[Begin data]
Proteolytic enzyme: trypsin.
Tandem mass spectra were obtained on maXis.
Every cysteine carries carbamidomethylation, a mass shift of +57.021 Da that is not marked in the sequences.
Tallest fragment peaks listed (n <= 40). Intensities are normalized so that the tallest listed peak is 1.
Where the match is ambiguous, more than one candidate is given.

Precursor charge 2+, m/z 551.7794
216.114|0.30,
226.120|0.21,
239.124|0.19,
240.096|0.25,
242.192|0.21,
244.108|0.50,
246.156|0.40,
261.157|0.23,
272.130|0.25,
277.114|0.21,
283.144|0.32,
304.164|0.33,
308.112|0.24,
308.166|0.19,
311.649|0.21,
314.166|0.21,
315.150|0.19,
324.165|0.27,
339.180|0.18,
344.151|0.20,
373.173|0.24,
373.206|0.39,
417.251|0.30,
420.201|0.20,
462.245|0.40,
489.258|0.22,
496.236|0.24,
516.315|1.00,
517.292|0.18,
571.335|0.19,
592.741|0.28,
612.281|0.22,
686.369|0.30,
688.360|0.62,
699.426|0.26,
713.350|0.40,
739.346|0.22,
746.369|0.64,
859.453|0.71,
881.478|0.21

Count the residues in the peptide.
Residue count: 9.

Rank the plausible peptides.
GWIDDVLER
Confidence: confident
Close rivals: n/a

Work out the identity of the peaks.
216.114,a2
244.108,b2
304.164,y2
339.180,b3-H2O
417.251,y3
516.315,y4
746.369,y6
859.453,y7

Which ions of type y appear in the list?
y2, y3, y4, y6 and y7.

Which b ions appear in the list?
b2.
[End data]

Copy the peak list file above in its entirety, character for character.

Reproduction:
Proteolytic enzyme: trypsin.
Tandem mass spectra were obtained on maXis.
Every cysteine carries carbamidomethylation, a mass shift of +57.021 Da that is not marked in the sequences.
Tallest fragment peaks listed (n <= 40). Intensities are normalized so that the tallest listed peak is 1.
Where the match is ambiguous, more than one candidate is given.

Precursor charge 2+, m/z 551.7794
216.114|0.30,
226.120|0.21,
239.124|0.19,
240.096|0.25,
242.192|0.21,
244.108|0.50,
246.156|0.40,
261.157|0.23,
272.130|0.25,
277.114|0.21,
283.144|0.32,
304.164|0.33,
308.112|0.24,
308.166|0.19,
311.649|0.21,
314.166|0.21,
315.150|0.19,
324.165|0.27,
339.180|0.18,
344.151|0.20,
373.173|0.24,
373.206|0.39,
417.251|0.30,
420.201|0.20,
462.245|0.40,
489.258|0.22,
496.236|0.24,
516.315|1.00,
517.292|0.18,
571.335|0.19,
592.741|0.28,
612.281|0.22,
686.369|0.30,
688.360|0.62,
699.426|0.26,
713.350|0.40,
739.346|0.22,
746.369|0.64,
859.453|0.71,
881.478|0.21

Count the residues in the peptide.
Residue count: 9.

Rank the plausible peptides.
GWIDDVLER
Confidence: confident
Close rivals: n/a

Work out the identity of the peaks.
216.114,a2
244.108,b2
304.164,y2
339.180,b3-H2O
417.251,y3
516.315,y4
746.369,y6
859.453,y7

Which ions of type y appear in the list?
y2, y3, y4, y6 and y7.

Which b ions appear in the list?
b2.